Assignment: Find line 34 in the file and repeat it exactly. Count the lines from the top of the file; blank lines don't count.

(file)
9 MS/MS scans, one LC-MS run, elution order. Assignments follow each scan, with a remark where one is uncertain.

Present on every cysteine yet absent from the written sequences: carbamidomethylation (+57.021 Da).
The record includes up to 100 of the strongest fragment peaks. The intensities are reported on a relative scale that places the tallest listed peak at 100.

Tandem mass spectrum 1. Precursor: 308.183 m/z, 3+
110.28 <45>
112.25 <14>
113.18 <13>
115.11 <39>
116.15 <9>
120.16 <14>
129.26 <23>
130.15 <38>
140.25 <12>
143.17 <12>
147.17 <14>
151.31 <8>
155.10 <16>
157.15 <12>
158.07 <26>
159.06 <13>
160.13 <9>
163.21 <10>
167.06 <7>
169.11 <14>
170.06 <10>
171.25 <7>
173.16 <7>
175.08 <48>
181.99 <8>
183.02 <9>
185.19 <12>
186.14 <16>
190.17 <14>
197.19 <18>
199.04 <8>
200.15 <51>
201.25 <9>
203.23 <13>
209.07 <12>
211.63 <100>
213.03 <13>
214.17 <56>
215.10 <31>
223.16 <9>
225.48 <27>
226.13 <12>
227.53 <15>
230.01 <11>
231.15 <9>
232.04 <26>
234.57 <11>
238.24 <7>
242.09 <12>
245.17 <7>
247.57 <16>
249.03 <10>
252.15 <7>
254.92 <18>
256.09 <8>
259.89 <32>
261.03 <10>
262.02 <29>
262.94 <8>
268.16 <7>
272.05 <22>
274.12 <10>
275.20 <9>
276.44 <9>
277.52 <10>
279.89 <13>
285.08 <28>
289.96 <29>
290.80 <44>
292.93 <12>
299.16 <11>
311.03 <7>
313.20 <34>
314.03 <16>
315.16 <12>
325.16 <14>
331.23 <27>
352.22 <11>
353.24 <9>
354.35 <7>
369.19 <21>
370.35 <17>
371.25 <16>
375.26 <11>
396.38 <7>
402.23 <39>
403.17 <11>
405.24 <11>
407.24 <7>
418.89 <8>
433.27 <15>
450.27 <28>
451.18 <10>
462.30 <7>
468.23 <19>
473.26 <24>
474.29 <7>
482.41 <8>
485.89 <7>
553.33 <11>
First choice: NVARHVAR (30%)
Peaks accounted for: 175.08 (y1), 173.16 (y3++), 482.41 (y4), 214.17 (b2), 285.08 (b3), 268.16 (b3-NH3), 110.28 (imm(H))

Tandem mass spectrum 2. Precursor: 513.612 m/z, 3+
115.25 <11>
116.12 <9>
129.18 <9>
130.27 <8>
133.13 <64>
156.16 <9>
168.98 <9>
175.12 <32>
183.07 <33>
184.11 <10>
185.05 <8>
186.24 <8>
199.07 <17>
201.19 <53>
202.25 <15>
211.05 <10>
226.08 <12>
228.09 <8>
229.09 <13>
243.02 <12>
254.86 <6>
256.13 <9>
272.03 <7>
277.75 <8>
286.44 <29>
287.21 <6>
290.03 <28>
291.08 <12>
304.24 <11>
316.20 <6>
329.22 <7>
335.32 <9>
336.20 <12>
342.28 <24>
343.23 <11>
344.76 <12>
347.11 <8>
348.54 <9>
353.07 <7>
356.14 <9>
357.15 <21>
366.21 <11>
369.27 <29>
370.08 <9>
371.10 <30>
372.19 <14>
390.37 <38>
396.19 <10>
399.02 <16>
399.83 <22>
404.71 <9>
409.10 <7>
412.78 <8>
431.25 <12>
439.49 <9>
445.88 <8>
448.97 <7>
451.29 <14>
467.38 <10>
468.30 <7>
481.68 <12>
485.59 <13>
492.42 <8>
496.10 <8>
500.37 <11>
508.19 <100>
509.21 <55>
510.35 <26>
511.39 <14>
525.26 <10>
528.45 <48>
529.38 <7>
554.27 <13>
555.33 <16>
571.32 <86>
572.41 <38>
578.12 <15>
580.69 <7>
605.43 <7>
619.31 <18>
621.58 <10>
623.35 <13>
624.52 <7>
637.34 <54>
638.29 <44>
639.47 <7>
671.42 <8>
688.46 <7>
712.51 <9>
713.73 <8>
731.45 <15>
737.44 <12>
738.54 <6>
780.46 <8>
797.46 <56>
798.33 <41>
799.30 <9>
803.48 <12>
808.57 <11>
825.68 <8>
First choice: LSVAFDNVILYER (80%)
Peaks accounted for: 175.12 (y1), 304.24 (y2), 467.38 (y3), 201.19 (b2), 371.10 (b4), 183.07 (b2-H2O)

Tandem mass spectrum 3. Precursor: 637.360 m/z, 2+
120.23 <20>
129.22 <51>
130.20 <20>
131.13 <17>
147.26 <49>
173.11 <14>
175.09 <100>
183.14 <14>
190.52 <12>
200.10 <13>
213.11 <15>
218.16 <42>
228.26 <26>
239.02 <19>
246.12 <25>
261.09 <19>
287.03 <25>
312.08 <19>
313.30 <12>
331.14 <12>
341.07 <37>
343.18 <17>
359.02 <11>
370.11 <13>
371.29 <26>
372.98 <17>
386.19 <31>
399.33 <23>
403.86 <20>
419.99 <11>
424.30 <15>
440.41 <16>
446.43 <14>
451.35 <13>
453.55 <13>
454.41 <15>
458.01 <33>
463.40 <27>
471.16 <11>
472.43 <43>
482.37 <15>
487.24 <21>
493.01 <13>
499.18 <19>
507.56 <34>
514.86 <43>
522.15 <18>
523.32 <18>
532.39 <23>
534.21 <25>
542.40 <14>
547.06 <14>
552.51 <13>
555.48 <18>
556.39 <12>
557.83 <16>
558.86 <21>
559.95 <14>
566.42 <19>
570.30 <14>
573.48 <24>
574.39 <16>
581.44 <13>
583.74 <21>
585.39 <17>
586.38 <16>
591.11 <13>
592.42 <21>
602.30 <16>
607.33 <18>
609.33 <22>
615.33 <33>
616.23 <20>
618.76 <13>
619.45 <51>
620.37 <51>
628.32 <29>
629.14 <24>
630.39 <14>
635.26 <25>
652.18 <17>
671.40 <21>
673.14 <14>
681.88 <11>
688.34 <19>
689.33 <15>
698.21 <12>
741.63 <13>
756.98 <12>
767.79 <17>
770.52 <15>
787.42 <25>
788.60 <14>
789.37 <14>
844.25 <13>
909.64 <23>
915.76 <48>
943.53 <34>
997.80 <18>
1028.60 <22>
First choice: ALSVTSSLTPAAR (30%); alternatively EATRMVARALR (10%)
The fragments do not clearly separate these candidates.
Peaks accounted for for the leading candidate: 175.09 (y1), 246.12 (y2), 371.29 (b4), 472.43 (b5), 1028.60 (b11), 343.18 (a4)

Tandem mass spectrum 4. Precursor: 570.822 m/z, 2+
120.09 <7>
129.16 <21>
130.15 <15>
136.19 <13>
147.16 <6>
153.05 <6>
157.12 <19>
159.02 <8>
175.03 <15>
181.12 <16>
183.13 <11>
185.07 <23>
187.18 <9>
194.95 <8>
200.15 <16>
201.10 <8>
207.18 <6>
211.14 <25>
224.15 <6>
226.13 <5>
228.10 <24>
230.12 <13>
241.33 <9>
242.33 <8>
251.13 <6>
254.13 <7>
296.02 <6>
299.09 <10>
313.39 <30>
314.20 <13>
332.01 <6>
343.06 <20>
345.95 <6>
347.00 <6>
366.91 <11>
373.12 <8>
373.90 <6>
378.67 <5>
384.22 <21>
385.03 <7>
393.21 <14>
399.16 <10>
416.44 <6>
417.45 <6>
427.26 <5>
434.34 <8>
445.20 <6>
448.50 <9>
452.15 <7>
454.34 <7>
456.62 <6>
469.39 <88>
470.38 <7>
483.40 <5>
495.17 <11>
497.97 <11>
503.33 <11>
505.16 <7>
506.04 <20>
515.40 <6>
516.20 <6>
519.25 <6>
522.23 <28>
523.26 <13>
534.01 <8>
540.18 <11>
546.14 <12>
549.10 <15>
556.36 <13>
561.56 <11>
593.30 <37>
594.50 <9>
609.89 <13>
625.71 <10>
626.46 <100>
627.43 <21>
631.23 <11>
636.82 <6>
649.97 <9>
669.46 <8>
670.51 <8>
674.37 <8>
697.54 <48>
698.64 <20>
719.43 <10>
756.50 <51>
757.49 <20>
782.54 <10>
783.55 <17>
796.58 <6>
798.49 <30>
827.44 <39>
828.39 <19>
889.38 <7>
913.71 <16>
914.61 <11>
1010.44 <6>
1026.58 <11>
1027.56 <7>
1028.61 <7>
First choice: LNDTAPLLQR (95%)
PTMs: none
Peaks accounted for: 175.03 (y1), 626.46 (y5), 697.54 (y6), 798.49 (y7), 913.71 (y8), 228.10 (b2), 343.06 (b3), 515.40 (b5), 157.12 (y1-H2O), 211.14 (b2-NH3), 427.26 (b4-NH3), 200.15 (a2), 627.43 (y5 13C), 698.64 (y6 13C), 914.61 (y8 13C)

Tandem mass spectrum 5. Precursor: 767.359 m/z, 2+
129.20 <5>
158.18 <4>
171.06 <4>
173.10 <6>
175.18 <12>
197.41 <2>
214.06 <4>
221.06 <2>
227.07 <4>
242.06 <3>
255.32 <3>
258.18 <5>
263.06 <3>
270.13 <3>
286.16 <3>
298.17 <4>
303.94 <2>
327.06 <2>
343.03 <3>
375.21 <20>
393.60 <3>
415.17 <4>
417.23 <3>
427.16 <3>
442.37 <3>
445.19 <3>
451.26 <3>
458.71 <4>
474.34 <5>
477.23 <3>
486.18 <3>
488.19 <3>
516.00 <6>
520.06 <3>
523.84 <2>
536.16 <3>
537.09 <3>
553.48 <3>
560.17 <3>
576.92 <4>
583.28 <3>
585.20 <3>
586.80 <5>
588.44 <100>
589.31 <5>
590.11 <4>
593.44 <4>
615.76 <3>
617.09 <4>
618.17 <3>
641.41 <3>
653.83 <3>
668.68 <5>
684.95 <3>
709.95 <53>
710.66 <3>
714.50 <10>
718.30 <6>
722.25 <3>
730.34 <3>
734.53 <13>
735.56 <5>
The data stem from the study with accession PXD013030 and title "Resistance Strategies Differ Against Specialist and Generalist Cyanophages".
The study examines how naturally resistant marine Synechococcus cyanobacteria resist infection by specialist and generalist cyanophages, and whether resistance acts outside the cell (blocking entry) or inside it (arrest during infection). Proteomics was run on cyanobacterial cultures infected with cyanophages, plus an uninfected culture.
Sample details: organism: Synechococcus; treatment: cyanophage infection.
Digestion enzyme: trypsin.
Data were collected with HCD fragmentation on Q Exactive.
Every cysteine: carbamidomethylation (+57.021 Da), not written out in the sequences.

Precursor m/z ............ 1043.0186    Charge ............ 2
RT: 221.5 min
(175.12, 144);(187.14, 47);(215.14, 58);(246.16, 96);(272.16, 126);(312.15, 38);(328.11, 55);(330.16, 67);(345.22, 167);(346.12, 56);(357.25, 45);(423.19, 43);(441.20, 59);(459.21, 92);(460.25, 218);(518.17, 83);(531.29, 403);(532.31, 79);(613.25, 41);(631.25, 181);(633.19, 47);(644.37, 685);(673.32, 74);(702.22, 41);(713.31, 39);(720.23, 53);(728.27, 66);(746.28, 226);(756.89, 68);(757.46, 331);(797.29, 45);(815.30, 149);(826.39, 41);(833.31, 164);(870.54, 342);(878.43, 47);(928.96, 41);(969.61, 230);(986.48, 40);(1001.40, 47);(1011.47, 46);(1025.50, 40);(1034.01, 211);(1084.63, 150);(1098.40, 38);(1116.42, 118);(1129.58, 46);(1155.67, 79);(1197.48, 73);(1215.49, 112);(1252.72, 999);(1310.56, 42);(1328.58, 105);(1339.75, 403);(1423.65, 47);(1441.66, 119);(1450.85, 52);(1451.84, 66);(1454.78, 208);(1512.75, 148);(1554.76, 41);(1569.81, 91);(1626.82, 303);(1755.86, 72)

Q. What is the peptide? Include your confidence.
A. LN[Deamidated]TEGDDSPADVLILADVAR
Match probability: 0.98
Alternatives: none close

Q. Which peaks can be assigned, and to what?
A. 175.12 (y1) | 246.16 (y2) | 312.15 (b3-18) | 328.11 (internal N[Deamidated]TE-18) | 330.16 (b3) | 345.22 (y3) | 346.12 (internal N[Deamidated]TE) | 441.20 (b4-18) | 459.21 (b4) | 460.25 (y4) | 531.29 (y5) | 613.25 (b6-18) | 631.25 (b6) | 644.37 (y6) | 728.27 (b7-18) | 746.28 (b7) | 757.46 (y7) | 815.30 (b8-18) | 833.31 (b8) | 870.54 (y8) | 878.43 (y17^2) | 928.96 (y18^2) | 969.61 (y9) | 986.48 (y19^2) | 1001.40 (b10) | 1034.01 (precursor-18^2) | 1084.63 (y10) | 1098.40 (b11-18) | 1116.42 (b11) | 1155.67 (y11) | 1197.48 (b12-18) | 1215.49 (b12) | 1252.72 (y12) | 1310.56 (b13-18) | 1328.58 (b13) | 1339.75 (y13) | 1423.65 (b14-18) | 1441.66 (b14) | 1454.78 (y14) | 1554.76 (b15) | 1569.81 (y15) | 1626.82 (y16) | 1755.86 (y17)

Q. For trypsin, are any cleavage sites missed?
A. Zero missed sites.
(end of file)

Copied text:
197.19 <18>